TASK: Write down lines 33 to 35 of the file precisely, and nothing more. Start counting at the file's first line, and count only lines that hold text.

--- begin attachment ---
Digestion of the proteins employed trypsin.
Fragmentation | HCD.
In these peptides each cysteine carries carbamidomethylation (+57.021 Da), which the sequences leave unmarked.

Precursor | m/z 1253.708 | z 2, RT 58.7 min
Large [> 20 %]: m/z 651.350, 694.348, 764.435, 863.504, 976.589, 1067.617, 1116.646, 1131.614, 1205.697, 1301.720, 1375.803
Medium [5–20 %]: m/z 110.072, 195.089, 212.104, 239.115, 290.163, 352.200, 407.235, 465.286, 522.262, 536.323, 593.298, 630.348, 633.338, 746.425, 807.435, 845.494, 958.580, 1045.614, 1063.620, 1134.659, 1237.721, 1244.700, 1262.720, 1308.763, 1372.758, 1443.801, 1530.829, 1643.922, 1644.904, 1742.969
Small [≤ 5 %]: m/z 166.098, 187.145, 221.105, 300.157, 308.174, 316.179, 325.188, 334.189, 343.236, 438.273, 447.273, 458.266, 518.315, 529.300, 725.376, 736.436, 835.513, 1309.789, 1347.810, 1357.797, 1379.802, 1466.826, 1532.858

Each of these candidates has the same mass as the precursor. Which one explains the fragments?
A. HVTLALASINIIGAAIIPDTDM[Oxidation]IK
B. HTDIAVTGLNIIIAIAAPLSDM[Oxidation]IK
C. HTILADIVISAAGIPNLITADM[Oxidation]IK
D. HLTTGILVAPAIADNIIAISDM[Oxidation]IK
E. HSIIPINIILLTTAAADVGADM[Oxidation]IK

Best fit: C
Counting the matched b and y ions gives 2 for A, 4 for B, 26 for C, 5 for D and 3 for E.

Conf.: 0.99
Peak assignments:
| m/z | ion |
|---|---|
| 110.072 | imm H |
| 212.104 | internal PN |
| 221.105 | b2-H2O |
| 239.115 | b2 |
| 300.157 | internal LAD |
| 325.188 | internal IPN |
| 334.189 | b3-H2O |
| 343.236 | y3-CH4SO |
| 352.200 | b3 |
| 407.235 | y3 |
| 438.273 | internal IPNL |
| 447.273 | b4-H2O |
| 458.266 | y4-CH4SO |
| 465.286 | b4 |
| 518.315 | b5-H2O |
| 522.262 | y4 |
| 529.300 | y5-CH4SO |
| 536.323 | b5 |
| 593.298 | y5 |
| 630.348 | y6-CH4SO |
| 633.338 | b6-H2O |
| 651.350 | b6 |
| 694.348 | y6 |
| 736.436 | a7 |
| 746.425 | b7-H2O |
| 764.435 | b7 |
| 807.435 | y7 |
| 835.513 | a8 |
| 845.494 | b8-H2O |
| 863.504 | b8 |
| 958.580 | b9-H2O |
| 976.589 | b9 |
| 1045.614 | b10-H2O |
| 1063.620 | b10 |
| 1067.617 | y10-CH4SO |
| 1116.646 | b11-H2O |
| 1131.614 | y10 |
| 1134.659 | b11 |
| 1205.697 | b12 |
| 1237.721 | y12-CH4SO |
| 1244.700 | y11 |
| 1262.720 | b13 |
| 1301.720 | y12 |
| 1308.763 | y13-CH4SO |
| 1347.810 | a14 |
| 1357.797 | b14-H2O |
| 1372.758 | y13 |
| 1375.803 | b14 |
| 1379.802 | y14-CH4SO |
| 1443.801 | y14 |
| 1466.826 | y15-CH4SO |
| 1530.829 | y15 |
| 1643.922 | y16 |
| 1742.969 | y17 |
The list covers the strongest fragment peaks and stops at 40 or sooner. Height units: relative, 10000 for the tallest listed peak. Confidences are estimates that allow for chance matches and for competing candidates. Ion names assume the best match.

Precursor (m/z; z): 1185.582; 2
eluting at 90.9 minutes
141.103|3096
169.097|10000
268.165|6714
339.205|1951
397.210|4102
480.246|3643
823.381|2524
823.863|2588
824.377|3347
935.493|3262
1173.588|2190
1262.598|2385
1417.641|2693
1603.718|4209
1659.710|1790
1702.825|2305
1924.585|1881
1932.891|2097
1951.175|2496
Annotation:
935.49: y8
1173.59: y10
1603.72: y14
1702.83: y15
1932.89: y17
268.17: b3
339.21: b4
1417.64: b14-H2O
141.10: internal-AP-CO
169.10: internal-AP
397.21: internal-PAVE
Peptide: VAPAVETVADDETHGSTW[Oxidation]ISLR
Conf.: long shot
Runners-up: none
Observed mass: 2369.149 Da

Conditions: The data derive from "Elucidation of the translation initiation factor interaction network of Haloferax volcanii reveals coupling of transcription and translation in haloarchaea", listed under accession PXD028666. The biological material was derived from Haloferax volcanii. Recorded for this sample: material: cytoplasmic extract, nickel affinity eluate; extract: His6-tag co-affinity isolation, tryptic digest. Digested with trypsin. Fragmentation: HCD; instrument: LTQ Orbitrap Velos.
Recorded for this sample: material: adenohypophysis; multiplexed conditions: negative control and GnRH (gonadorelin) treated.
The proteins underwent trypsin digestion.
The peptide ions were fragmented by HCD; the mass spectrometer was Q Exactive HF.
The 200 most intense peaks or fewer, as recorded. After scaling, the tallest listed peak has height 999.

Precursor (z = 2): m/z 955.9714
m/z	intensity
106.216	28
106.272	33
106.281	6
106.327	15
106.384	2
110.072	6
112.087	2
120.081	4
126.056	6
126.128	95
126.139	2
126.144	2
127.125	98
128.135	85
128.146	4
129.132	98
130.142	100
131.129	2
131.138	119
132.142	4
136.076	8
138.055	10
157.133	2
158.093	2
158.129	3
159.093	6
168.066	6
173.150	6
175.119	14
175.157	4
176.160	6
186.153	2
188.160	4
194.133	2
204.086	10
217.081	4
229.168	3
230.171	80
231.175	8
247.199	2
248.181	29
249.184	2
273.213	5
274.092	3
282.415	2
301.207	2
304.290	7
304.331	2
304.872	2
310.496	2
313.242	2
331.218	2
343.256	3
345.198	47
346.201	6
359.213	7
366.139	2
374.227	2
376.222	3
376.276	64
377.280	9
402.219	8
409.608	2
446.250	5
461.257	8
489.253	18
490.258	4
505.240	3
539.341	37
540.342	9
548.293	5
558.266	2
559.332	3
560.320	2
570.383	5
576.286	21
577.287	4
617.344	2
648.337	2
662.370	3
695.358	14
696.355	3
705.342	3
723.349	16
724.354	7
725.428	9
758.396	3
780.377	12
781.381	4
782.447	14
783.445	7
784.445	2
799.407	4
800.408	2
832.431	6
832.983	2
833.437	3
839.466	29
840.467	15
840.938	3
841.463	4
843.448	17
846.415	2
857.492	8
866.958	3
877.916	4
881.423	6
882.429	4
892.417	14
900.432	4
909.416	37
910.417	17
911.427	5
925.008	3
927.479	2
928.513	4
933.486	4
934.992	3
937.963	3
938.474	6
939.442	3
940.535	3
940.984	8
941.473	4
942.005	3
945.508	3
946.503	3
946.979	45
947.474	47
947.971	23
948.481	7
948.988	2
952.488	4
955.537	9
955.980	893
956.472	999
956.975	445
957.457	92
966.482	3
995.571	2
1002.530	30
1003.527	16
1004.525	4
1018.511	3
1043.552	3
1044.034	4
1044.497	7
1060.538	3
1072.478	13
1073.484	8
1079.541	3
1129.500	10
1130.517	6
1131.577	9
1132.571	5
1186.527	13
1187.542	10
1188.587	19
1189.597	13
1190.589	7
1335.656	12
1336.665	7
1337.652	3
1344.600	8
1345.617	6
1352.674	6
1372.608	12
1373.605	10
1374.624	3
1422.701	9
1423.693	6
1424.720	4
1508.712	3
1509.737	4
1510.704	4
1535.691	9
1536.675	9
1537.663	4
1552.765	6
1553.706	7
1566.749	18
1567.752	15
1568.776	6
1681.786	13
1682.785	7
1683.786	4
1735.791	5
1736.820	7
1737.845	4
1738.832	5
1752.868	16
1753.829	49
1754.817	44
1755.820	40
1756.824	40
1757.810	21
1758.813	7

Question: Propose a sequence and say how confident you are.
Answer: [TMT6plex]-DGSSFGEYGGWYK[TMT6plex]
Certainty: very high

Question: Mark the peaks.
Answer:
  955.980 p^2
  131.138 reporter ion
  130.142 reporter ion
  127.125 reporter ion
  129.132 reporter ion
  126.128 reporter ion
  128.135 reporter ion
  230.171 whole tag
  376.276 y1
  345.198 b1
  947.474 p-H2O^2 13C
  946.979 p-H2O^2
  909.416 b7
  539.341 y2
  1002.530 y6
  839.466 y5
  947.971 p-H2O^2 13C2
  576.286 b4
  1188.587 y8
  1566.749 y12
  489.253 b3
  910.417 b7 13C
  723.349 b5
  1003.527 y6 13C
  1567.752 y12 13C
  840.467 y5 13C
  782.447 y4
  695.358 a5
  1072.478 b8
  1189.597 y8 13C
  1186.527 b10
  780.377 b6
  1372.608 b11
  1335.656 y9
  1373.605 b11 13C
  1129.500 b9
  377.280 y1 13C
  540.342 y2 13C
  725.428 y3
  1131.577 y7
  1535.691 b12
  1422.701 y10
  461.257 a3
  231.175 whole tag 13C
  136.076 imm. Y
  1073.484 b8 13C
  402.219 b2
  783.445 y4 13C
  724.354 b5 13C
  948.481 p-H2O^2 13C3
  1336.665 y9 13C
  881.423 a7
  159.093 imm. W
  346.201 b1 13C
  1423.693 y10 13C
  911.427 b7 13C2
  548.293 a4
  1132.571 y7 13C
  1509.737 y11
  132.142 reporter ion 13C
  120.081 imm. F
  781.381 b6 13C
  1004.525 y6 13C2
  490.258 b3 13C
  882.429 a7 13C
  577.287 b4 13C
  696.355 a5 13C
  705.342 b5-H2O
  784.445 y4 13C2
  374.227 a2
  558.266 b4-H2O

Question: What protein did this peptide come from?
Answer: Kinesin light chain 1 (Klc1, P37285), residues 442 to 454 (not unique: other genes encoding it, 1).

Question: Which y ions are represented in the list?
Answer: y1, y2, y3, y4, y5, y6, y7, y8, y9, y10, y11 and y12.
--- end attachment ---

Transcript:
| 465.286 | b4 |
| 518.315 | b5-H2O |
| 522.262 | y4 |